Read an Excerpt
Late evening, 11:31 p.m. 16th of April 1829
Grosvenor SquareLondon, England
After the carriage had clattered off into the silence of the night, back toward the coach house, Tristan Adam Hargrove, the fourth Marquis of Moreland, continued to linger on the shadowed doorstep of his townhome. He eyed the entrance door before him, knowing full well that when he opened it and stepped inside, there would be no Quincy scampering over to greet him. There would be nothing but a large, empty foyer and eerie silence he wasn't in the mood to embrace.
Readjusting his horsehair top hat with the tips of his gloved fingers, Tristan turned and descended the paved stairs he had just climbed. With a few strides, he crossed the cobblestone street and veered beneath the canopy of trees dimly lit by several gas lampposts.
Though the hour suggested he retire, with the recent death of his revered hound Quincy, it had become far too quiet in the house. The silence punctuated the reality of his own life: that he was still a goddamn bachelor, and now he didn't even have his dog for company. Fortunately, he occupied himself well enough from day to day and did not dwell too much on his lack of prospects or the fact that his dog was dead.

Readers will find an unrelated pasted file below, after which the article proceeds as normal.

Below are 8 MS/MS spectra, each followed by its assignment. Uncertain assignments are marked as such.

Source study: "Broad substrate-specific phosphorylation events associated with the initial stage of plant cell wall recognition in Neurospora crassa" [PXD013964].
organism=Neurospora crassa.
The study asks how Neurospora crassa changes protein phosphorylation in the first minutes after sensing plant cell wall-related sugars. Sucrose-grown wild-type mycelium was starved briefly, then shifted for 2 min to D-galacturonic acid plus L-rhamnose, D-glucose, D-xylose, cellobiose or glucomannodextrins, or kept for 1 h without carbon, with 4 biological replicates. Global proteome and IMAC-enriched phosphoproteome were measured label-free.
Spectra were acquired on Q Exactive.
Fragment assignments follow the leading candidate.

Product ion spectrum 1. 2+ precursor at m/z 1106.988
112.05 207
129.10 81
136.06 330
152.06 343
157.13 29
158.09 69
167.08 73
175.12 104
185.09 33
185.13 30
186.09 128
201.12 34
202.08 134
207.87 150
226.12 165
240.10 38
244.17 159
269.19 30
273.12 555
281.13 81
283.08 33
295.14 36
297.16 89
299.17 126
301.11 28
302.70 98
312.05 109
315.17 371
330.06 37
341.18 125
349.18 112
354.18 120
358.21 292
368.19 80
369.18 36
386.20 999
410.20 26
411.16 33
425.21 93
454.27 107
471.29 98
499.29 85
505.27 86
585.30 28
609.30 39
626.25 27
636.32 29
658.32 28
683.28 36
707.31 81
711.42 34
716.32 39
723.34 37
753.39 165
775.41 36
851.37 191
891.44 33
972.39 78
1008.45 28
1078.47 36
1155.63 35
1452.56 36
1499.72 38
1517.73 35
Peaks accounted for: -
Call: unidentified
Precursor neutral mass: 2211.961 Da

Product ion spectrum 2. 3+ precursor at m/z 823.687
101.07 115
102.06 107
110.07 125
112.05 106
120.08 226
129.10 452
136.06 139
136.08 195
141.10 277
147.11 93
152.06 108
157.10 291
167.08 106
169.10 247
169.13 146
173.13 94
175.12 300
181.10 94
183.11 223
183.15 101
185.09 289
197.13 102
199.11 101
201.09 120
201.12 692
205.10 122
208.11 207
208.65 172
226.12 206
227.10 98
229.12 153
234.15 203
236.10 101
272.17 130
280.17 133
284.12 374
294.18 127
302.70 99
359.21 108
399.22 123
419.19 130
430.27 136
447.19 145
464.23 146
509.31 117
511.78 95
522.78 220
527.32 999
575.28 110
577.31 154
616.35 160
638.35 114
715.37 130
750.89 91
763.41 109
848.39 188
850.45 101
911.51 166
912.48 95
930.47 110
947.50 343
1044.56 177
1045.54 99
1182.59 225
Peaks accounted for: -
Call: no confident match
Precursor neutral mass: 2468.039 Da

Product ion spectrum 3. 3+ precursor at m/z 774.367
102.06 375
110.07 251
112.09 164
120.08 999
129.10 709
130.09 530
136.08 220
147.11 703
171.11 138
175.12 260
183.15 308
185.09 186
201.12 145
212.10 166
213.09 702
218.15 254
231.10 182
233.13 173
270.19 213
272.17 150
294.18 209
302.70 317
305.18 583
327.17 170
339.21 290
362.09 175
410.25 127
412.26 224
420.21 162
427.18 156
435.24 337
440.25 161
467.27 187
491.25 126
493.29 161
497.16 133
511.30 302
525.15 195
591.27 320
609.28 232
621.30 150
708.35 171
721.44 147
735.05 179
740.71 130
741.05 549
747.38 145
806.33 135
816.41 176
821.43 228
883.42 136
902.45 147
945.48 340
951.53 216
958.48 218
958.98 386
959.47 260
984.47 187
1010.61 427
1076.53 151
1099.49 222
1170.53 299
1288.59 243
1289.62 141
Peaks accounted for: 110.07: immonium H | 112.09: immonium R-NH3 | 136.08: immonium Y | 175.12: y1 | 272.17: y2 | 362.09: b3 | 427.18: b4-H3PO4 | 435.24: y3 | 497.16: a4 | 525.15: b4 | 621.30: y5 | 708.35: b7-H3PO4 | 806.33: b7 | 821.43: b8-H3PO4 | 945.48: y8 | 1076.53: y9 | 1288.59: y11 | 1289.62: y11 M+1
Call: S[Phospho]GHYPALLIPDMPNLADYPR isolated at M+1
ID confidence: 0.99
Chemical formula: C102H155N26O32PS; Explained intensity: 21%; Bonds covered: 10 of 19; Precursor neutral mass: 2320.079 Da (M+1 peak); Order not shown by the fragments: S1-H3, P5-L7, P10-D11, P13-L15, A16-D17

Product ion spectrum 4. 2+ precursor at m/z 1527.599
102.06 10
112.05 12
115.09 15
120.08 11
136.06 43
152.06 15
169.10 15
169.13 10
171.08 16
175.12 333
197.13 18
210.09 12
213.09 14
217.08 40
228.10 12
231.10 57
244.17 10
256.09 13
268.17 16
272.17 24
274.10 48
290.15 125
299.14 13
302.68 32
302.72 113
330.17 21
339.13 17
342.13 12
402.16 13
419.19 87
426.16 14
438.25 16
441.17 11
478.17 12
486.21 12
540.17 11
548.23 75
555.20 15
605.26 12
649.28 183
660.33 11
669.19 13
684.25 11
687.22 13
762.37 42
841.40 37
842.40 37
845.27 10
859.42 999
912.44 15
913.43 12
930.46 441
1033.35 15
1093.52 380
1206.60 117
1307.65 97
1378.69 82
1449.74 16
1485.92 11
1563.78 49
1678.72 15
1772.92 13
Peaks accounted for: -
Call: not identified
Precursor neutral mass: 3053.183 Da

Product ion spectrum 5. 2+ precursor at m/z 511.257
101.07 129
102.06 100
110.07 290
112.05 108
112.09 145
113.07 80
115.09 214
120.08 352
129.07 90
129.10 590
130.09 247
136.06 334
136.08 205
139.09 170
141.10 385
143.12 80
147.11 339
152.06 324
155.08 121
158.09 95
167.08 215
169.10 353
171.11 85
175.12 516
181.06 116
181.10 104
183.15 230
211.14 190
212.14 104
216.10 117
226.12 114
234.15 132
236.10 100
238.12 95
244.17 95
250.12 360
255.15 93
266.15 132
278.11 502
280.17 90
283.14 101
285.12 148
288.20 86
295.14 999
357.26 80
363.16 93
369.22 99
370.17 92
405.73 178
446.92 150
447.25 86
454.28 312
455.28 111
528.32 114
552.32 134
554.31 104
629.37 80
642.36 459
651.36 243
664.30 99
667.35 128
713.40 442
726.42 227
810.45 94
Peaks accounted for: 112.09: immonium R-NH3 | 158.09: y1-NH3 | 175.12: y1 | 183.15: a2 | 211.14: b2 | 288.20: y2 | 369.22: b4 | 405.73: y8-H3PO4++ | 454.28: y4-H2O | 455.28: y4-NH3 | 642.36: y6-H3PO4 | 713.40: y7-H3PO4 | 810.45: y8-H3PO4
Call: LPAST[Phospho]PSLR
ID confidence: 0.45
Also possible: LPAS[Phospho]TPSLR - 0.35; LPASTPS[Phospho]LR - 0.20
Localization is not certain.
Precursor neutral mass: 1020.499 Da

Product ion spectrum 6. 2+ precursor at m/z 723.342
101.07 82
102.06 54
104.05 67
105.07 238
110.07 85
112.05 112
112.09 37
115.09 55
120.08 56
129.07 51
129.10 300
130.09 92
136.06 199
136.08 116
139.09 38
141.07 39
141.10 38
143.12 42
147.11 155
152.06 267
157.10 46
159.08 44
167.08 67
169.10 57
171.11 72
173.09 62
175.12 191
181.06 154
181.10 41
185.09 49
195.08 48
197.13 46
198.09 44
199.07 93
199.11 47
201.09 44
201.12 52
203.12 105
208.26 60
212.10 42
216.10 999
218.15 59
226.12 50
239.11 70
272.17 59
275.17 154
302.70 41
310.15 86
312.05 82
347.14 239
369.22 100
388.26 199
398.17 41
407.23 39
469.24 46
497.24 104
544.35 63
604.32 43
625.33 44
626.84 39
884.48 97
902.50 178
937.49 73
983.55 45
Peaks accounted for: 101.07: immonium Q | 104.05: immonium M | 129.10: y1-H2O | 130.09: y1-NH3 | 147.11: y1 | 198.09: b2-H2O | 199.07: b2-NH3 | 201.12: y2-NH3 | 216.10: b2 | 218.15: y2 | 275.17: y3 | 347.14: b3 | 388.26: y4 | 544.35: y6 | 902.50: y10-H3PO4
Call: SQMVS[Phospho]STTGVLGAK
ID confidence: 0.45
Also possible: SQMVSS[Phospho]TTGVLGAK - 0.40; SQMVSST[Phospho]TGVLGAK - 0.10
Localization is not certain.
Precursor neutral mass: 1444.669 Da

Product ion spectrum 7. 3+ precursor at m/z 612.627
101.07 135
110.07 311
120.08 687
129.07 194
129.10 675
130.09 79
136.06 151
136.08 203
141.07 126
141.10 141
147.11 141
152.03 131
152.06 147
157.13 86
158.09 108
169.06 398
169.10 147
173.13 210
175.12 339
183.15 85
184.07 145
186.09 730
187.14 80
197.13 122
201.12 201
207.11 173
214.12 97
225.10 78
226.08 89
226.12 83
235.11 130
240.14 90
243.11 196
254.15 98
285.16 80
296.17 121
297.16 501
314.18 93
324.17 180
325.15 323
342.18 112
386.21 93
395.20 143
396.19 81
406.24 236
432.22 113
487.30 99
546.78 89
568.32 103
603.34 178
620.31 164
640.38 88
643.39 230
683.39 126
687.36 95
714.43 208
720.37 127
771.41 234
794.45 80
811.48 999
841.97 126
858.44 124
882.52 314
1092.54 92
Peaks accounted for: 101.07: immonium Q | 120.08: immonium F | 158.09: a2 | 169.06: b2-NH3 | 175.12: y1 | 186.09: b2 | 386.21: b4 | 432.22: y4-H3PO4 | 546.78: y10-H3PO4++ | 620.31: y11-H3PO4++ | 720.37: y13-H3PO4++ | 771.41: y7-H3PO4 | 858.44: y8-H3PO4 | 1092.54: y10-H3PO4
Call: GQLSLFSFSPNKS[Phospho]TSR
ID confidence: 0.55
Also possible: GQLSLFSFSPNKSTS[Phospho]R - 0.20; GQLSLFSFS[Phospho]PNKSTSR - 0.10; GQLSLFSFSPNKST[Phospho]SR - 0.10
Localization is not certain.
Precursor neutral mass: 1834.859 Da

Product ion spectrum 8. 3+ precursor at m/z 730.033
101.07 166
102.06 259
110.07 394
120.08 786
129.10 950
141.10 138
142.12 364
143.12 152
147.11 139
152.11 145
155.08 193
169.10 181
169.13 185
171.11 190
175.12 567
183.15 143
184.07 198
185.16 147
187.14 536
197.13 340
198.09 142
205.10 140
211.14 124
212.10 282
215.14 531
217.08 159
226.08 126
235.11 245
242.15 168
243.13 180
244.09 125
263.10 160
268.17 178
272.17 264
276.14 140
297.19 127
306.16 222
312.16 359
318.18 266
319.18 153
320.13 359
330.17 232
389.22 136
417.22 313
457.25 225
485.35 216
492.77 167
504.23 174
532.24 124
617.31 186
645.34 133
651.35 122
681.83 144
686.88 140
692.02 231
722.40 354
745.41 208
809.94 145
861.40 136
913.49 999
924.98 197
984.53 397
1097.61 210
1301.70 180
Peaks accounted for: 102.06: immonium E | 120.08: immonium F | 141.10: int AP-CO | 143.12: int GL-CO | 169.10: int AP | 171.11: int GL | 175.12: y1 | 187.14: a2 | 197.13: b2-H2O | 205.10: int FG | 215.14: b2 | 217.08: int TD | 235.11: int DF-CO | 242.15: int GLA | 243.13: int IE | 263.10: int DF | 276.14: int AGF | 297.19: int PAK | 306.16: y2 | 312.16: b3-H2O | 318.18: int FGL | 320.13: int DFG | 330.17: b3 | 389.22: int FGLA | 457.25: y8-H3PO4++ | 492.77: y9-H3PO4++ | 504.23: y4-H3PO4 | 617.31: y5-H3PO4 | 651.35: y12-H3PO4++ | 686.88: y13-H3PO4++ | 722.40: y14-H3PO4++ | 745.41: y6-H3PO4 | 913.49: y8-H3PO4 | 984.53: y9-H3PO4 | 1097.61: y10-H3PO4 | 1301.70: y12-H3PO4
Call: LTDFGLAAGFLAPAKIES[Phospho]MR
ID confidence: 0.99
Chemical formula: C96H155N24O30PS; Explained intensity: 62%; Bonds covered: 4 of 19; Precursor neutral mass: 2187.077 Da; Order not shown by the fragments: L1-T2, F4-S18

On Mondays, after a long ride through Hyde Park, he met with his secretary for the day. On Tuesdays, he visited his grandmother. On Wednesdays, he tarried at Brooks's, almost always evading discussions with fellow peers about the debates plaguing Parliament. No one ever pestered him about it because they all knew his political views weren't held by the majority anyway.
On Thursdays, he spent the entire day at An-gelo's Fencing Academy, relentlessly scheduling match after match against the best opponents in an effort to remain fit. On Fridays, he roamed the British Museum, the National Gallery or the Egyptian Hall, never tiring of the same exhibits, although he did pester the curators more than any decent man should.
On Saturdays, he answered correspondences, including any letters forwarded by his publisher, and though he designated most evenings to balls, soirees and dinners in the hopes of meeting marriageable women, the invitations were usually sent by individuals he either detested or didn't care to know. He was desperate for a companion, but not that desperate. On Sundays, he became a moral citizen and went to church. There, he prayed for what all men pray for: a better life.